Donna R. Braden, Curator of Public Life at The Henry Ford, enjoyed viewing “Toy Story” several times as “research” for this blog post.
When Thomas Edison decided to develop a commercial lighting system he had to do far more than design a light bulb and generator: he and his collaborators had to devise the entire system -- right down to the wire insulation and fuses. Even the electrical measuring instruments that were needed to chart the progress of experiments had to be sought from other fields such as telegraphy.
Edison demonstrated his lighting system to the public for the first time in December 1879, but the system was hardly a workable commercial product. Many refinements -- to increase durability, reliability, and cost-effectiveness -- would be needed before his lighting system could be described as a competitive product. One of the most important missing elements was a meter for keeping track of customers' electricity usage. The electrical meter that Edison and his collaborators devised was an ingenious device -- an arrangement that allowed the amount of electricity a customer used to be weighed.
The meter, known as the Edison Chemical or Electrolytic Meter, was in essence a laboratory apparatus installed in the basements of customers' buildings. It consisted of two glass jars filled with a zinc sulphate solution; immersed in each jar were a pair of electrodes -- matched pairs of zinc plates. The operation was deceptively simple. A portion of the current flowing into the customer's electrical system passed through the plates, causing an electrolytic reaction. The more electricity a customer used, the more zinc would be transferred from one plate to the other. It was this difference in weight that allowed the electrical bill to be determined. Usage was calculated on a monthly basis: an Edison employee would replace the previous month's plates with a new set whose weight had already been carefully recorded. The old plates were taken away to have their weight checked and a bill calculated. The body of the meter had to be tough and tamper-proof -- hence the term "ironclad" that was used to describe this all-metal meter. Later units were wooden boxes with a metal door. In either case, the enclosure was secured with the kind of lead seal that is still used to guard modern electric or gas meter mechanisms.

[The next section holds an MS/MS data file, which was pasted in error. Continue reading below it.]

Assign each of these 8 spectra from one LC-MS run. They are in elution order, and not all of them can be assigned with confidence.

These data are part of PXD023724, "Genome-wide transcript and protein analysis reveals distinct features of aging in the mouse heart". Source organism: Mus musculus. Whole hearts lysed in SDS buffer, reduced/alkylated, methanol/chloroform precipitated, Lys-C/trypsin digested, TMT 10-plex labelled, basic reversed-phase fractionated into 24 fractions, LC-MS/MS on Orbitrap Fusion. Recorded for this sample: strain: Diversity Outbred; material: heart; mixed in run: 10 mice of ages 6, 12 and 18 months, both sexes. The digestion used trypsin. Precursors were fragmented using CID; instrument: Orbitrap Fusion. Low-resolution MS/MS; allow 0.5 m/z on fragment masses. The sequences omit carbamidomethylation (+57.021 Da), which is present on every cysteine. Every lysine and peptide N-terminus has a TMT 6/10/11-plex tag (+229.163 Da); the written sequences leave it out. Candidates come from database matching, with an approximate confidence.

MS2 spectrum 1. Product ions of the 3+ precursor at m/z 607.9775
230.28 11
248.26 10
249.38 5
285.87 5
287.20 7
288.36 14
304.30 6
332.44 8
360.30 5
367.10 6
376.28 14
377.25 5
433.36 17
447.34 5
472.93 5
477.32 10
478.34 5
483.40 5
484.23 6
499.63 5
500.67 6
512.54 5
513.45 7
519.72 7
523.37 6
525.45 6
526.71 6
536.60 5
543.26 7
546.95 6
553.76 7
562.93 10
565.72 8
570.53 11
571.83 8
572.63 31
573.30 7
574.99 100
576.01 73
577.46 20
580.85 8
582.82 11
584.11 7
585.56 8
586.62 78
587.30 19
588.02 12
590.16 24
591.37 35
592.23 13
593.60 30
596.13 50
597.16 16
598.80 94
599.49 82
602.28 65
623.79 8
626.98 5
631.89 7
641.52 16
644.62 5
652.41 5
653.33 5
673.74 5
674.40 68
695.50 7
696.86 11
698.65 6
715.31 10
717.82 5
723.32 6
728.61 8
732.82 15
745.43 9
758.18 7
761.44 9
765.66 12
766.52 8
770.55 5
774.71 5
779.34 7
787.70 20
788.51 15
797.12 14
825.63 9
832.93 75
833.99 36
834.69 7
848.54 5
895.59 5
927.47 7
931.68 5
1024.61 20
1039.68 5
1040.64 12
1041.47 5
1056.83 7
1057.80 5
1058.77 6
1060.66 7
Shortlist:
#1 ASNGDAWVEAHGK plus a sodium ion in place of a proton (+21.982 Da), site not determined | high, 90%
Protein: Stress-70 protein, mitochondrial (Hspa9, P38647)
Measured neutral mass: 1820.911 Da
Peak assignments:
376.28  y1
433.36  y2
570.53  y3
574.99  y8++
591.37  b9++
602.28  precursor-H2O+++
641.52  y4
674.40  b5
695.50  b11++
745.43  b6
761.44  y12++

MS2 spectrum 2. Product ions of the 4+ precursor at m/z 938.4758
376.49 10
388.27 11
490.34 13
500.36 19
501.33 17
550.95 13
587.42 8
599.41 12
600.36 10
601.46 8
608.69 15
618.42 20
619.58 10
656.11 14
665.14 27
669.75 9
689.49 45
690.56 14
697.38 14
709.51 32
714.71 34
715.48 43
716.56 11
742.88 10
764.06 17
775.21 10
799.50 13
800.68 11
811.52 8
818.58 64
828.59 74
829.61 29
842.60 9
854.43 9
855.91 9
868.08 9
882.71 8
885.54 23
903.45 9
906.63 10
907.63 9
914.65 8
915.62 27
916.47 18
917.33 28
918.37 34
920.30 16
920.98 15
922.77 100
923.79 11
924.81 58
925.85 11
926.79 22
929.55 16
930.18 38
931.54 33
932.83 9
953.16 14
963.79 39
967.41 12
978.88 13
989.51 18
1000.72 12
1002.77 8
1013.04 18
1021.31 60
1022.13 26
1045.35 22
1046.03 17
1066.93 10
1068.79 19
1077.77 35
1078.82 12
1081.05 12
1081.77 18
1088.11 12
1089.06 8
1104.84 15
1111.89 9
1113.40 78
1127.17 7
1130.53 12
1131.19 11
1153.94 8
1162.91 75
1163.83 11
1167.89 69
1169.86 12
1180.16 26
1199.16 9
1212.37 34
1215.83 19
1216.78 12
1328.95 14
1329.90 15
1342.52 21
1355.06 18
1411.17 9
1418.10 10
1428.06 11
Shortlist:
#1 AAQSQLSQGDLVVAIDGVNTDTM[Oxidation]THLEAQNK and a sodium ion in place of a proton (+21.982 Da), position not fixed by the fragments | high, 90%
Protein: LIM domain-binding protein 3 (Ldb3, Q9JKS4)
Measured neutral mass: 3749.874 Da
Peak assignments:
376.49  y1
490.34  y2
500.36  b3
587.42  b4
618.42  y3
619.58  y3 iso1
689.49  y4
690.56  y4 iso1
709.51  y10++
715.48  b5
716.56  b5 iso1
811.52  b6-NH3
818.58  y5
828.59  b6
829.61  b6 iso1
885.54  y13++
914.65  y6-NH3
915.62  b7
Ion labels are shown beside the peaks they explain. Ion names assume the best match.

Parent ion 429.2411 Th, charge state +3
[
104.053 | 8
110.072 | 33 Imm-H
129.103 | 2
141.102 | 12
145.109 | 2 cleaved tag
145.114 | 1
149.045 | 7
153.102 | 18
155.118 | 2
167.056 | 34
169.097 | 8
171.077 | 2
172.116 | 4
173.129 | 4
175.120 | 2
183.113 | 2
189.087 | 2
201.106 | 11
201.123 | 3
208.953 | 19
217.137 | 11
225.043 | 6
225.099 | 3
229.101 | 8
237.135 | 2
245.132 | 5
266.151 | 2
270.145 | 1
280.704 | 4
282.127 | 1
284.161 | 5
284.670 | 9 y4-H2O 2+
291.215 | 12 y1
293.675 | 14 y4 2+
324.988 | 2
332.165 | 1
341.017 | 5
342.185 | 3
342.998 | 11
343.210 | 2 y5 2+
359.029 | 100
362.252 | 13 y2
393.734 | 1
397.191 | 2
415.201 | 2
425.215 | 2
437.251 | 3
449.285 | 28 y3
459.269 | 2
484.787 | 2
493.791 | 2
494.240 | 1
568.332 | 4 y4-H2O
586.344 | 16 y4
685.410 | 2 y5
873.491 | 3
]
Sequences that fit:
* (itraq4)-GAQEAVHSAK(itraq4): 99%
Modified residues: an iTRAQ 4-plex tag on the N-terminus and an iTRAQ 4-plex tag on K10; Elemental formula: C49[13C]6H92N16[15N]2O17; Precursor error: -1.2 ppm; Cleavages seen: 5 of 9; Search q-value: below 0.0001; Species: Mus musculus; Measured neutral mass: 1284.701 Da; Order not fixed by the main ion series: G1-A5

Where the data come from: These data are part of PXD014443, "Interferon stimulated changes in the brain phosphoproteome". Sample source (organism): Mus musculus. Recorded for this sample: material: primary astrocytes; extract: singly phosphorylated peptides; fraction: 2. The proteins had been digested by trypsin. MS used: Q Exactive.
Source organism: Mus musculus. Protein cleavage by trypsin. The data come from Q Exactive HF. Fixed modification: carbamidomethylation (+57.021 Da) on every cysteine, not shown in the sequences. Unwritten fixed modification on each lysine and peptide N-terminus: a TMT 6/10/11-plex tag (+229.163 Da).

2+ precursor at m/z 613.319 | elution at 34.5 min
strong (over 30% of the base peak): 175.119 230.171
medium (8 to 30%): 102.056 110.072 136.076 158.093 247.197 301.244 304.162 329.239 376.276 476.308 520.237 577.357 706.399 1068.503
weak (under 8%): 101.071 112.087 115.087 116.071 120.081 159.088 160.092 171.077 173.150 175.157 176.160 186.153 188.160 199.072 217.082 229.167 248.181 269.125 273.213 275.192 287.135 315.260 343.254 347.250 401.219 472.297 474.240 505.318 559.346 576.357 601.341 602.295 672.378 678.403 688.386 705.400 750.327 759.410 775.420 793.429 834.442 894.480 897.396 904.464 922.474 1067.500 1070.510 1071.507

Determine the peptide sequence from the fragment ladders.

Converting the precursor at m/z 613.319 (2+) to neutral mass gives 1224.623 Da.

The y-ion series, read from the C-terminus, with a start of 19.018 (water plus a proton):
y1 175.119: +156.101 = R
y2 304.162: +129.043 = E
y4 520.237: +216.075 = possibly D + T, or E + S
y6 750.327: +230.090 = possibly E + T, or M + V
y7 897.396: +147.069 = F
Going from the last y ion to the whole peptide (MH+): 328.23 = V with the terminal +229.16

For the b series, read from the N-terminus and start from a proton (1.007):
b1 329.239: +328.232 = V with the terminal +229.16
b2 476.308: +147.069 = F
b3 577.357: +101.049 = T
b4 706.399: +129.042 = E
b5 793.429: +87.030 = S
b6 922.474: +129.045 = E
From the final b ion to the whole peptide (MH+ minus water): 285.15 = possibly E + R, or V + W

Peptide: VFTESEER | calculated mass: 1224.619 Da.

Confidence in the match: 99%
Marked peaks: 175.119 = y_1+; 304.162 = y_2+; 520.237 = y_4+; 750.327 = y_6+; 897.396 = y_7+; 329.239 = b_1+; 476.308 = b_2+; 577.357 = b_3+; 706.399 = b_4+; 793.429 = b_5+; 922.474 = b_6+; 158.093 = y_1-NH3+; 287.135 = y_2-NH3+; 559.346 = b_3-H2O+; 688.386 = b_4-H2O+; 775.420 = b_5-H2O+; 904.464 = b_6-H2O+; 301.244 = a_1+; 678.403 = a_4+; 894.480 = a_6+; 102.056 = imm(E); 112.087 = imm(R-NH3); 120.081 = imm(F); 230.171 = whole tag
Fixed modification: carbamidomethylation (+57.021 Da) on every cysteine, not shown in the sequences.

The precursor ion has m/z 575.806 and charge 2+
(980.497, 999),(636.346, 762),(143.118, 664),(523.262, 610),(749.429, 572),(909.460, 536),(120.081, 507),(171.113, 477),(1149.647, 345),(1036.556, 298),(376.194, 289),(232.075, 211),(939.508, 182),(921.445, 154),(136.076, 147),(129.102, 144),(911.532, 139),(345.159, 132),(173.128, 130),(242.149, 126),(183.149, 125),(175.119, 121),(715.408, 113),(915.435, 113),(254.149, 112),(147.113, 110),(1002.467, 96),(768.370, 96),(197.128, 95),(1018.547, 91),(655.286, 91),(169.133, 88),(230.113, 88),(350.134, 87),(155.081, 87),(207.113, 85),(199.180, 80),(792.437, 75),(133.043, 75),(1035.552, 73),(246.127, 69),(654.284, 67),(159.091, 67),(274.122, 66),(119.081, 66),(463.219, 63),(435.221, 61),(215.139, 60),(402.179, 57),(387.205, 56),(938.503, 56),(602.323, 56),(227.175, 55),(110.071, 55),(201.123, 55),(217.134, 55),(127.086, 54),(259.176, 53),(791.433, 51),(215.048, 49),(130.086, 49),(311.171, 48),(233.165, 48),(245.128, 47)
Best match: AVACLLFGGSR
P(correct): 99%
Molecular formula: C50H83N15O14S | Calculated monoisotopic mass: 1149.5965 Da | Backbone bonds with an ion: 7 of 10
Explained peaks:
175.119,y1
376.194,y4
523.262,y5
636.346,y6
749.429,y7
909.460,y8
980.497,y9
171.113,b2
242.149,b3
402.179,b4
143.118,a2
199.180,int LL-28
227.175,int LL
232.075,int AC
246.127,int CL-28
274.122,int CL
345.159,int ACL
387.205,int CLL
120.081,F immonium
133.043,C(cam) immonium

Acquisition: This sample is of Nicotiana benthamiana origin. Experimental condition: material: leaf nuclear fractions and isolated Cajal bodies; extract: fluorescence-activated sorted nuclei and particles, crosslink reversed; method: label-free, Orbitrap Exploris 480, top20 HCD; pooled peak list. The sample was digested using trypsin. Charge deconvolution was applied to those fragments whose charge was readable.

Meters like this remained in service in some installations well into the 1890s. Many customers were distrustful of this metering method, asserting that the plate removal and remote calculations allowed them no way of checking whether the company was padding their bills. Modern numerical meters allow consumers to see a read-out of their electricity, gas, or water usage. However, the meters' settings -- and indeed the consistency of different meters -- is still something we trust to the utility company.
Marc Greuther is Chief Curator and Senior Director, Historical Resources, at The Henry Ford. This post originally ran as part of our Pic of the Month series.
Events & Exhibits
Special Exhibits at The Henry Ford
Take a look at some of our resource roundups for past exhibits and special events at The Henry Ford: